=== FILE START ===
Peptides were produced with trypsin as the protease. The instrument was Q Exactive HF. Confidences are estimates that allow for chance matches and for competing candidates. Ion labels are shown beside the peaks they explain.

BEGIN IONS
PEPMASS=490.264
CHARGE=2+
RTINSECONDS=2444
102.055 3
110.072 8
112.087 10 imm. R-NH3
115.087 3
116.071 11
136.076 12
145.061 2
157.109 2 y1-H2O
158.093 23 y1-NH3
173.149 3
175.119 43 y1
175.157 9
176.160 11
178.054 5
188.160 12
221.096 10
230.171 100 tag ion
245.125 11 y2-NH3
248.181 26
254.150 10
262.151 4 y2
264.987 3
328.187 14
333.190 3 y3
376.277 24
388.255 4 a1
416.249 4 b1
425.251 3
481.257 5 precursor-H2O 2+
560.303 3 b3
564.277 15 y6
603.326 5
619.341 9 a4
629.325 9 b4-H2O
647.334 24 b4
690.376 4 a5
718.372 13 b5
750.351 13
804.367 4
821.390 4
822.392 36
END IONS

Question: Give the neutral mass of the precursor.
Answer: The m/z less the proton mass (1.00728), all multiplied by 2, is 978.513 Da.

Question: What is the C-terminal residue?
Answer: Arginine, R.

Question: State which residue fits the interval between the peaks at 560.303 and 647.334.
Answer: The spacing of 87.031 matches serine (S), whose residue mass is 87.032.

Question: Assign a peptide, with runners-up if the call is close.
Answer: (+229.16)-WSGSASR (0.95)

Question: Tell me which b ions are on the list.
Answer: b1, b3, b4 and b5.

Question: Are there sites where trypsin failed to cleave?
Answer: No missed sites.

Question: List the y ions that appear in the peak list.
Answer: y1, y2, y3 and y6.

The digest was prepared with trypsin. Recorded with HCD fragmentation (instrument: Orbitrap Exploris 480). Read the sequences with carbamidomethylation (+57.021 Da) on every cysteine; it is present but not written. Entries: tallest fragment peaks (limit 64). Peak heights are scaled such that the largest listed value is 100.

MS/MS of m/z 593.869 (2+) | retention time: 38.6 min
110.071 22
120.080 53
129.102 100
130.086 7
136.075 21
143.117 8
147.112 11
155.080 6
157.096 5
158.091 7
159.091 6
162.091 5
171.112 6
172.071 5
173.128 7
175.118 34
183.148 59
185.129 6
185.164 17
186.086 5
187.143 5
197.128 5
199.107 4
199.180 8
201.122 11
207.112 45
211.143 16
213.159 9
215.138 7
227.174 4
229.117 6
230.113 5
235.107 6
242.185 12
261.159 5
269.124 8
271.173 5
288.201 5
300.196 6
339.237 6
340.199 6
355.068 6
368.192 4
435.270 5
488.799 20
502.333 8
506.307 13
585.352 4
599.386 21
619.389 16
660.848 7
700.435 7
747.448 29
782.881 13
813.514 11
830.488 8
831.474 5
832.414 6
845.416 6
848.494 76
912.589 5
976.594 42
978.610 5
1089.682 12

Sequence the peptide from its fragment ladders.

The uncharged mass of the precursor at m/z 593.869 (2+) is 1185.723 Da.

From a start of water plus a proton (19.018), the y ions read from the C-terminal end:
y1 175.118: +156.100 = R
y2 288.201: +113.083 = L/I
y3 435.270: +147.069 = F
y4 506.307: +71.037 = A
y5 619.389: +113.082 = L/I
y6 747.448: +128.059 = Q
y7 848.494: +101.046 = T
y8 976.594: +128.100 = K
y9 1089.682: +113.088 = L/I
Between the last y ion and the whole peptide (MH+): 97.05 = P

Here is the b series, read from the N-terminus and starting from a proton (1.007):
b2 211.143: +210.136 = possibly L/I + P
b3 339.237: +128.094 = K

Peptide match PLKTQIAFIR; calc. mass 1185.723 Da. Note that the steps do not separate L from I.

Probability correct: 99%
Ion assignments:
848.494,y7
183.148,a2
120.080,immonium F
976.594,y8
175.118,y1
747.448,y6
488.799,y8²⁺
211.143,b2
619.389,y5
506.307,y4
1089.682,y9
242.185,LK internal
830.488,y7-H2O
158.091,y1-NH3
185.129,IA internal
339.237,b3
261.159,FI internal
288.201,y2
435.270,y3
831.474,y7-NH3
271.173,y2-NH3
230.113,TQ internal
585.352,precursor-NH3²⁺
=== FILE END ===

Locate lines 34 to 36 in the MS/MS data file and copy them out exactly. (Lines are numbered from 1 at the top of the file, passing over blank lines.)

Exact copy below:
481.257 5 precursor-H2O 2+
560.303 3 b3
564.277 15 y6